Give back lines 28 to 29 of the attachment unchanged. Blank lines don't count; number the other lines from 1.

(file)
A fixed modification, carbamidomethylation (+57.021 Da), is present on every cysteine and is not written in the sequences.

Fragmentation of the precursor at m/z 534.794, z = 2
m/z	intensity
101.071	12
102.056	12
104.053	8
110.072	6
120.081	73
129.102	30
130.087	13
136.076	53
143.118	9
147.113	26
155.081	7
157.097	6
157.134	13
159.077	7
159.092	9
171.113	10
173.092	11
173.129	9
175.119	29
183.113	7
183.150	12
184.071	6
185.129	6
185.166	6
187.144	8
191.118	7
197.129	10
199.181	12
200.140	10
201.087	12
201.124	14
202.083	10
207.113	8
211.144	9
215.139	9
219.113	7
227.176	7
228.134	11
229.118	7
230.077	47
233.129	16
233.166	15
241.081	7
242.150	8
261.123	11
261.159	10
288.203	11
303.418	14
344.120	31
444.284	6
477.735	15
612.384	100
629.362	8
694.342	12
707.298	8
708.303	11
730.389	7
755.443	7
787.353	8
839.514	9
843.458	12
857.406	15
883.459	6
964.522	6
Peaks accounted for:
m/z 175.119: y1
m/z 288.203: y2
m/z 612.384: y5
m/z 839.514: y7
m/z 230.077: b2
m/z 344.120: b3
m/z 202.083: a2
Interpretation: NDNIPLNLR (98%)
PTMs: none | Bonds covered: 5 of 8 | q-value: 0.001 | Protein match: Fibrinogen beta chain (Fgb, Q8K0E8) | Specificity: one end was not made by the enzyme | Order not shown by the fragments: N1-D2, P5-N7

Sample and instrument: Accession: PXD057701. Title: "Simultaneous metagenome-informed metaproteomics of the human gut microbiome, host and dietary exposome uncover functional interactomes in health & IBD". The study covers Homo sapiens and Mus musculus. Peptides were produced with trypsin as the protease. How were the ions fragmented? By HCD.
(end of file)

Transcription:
187.144	8
191.118	7